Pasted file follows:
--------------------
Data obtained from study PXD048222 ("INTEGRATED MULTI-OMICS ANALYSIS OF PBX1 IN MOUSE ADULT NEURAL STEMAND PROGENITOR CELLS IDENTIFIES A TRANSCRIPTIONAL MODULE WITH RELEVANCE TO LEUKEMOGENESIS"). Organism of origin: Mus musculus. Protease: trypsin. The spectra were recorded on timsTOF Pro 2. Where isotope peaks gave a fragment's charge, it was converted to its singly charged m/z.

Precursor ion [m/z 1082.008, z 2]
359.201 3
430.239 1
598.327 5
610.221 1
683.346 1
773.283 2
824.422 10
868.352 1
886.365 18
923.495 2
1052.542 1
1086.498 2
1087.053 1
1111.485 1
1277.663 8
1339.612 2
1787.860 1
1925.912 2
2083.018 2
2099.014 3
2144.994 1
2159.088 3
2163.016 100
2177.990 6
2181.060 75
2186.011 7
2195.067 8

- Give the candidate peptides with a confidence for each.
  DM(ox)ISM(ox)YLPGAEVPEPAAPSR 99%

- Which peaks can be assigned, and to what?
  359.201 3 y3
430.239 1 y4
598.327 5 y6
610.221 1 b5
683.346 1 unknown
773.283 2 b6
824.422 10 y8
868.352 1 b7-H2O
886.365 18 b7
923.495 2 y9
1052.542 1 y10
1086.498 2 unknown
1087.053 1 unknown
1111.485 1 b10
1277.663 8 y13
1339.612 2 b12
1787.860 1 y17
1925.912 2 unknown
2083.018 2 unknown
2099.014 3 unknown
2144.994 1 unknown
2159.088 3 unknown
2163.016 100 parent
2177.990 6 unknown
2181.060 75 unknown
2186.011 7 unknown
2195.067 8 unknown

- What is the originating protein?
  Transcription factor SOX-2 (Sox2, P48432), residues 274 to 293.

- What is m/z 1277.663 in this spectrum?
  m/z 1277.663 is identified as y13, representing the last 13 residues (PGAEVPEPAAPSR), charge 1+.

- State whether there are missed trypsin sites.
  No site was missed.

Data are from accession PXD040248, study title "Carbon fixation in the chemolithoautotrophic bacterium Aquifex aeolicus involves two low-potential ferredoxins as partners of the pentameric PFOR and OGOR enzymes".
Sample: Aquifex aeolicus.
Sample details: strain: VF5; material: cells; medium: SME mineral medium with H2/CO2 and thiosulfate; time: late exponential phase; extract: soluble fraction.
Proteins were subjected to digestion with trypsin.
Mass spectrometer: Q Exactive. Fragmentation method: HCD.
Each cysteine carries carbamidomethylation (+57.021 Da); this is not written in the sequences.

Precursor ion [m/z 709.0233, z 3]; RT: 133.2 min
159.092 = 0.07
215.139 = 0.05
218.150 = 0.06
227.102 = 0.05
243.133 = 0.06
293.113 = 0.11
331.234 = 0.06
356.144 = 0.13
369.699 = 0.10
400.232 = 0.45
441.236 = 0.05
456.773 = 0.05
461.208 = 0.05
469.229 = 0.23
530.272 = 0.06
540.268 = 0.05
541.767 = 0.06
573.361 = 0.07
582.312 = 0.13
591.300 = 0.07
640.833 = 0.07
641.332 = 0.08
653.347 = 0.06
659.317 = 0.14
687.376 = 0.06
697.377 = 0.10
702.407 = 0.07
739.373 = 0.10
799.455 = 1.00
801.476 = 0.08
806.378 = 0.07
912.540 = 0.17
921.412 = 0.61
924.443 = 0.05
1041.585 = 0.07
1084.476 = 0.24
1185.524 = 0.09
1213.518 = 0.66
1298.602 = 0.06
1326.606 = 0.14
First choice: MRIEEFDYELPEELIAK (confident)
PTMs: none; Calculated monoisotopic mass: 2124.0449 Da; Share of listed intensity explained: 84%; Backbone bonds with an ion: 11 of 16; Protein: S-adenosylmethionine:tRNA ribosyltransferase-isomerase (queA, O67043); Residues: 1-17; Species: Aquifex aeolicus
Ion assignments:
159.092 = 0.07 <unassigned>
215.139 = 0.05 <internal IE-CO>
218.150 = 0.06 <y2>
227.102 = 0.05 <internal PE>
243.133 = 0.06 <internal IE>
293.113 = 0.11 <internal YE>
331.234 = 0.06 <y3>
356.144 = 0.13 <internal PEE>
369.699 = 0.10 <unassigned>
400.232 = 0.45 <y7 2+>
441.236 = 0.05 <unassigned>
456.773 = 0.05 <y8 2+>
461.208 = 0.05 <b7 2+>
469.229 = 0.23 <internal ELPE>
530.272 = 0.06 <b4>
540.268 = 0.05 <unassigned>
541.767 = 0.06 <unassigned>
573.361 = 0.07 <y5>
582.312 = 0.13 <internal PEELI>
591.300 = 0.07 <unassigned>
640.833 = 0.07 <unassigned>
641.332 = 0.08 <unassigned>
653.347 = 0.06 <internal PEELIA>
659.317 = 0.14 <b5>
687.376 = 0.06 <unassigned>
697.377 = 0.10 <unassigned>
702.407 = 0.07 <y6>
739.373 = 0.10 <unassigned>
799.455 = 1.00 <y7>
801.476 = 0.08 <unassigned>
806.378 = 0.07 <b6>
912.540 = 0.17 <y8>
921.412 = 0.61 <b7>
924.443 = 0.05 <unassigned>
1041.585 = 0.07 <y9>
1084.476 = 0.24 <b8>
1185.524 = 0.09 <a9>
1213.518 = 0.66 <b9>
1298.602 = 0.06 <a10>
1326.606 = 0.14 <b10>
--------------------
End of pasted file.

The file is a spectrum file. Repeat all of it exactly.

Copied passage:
Data obtained from study PXD048222 ("INTEGRATED MULTI-OMICS ANALYSIS OF PBX1 IN MOUSE ADULT NEURAL STEMAND PROGENITOR CELLS IDENTIFIES A TRANSCRIPTIONAL MODULE WITH RELEVANCE TO LEUKEMOGENESIS"). Organism of origin: Mus musculus. Protease: trypsin. The spectra were recorded on timsTOF Pro 2. Where isotope peaks gave a fragment's charge, it was converted to its singly charged m/z.

Precursor ion [m/z 1082.008, z 2]
359.201 3
430.239 1
598.327 5
610.221 1
683.346 1
773.283 2
824.422 10
868.352 1
886.365 18
923.495 2
1052.542 1
1086.498 2
1087.053 1
1111.485 1
1277.663 8
1339.612 2
1787.860 1
1925.912 2
2083.018 2
2099.014 3
2144.994 1
2159.088 3
2163.016 100
2177.990 6
2181.060 75
2186.011 7
2195.067 8

- Give the candidate peptides with a confidence for each.
  DM(ox)ISM(ox)YLPGAEVPEPAAPSR 99%

- Which peaks can be assigned, and to what?
  359.201 3 y3
430.239 1 y4
598.327 5 y6
610.221 1 b5
683.346 1 unknown
773.283 2 b6
824.422 10 y8
868.352 1 b7-H2O
886.365 18 b7
923.495 2 y9
1052.542 1 y10
1086.498 2 unknown
1087.053 1 unknown
1111.485 1 b10
1277.663 8 y13
1339.612 2 b12
1787.860 1 y17
1925.912 2 unknown
2083.018 2 unknown
2099.014 3 unknown
2144.994 1 unknown
2159.088 3 unknown
2163.016 100 parent
2177.990 6 unknown
2181.060 75 unknown
2186.011 7 unknown
2195.067 8 unknown

- What is the originating protein?
  Transcription factor SOX-2 (Sox2, P48432), residues 274 to 293.

- What is m/z 1277.663 in this spectrum?
  m/z 1277.663 is identified as y13, representing the last 13 residues (PGAEVPEPAAPSR), charge 1+.

- State whether there are missed trypsin sites.
  No site was missed.

Data are from accession PXD040248, study title "Carbon fixation in the chemolithoautotrophic bacterium Aquifex aeolicus involves two low-potential ferredoxins as partners of the pentameric PFOR and OGOR enzymes".
Sample: Aquifex aeolicus.
Sample details: strain: VF5; material: cells; medium: SME mineral medium with H2/CO2 and thiosulfate; time: late exponential phase; extract: soluble fraction.
Proteins were subjected to digestion with trypsin.
Mass spectrometer: Q Exactive. Fragmentation method: HCD.
Each cysteine carries carbamidomethylation (+57.021 Da); this is not written in the sequences.

Precursor ion [m/z 709.0233, z 3]; RT: 133.2 min
159.092 = 0.07
215.139 = 0.05
218.150 = 0.06
227.102 = 0.05
243.133 = 0.06
293.113 = 0.11
331.234 = 0.06
356.144 = 0.13
369.699 = 0.10
400.232 = 0.45
441.236 = 0.05
456.773 = 0.05
461.208 = 0.05
469.229 = 0.23
530.272 = 0.06
540.268 = 0.05
541.767 = 0.06
573.361 = 0.07
582.312 = 0.13
591.300 = 0.07
640.833 = 0.07
641.332 = 0.08
653.347 = 0.06
659.317 = 0.14
687.376 = 0.06
697.377 = 0.10
702.407 = 0.07
739.373 = 0.10
799.455 = 1.00
801.476 = 0.08
806.378 = 0.07
912.540 = 0.17
921.412 = 0.61
924.443 = 0.05
1041.585 = 0.07
1084.476 = 0.24
1185.524 = 0.09
1213.518 = 0.66
1298.602 = 0.06
1326.606 = 0.14
First choice: MRIEEFDYELPEELIAK (confident)
PTMs: none; Calculated monoisotopic mass: 2124.0449 Da; Share of listed intensity explained: 84%; Backbone bonds with an ion: 11 of 16; Protein: S-adenosylmethionine:tRNA ribosyltransferase-isomerase (queA, O67043); Residues: 1-17; Species: Aquifex aeolicus
Ion assignments:
159.092 = 0.07 <unassigned>
215.139 = 0.05 <internal IE-CO>
218.150 = 0.06 <y2>
227.102 = 0.05 <internal PE>
243.133 = 0.06 <internal IE>
293.113 = 0.11 <internal YE>
331.234 = 0.06 <y3>
356.144 = 0.13 <internal PEE>
369.699 = 0.10 <unassigned>
400.232 = 0.45 <y7 2+>
441.236 = 0.05 <unassigned>
456.773 = 0.05 <y8 2+>
461.208 = 0.05 <b7 2+>
469.229 = 0.23 <internal ELPE>
530.272 = 0.06 <b4>
540.268 = 0.05 <unassigned>
541.767 = 0.06 <unassigned>
573.361 = 0.07 <y5>
582.312 = 0.13 <internal PEELI>
591.300 = 0.07 <unassigned>
640.833 = 0.07 <unassigned>
641.332 = 0.08 <unassigned>
653.347 = 0.06 <internal PEELIA>
659.317 = 0.14 <b5>
687.376 = 0.06 <unassigned>
697.377 = 0.10 <unassigned>
702.407 = 0.07 <y6>
739.373 = 0.10 <unassigned>
799.455 = 1.00 <y7>
801.476 = 0.08 <unassigned>
806.378 = 0.07 <b6>
912.540 = 0.17 <y8>
921.412 = 0.61 <b7>
924.443 = 0.05 <unassigned>
1041.585 = 0.07 <y9>
1084.476 = 0.24 <b8>
1185.524 = 0.09 <a9>
1213.518 = 0.66 <b9>
1298.602 = 0.06 <a10>
1326.606 = 0.14 <b10>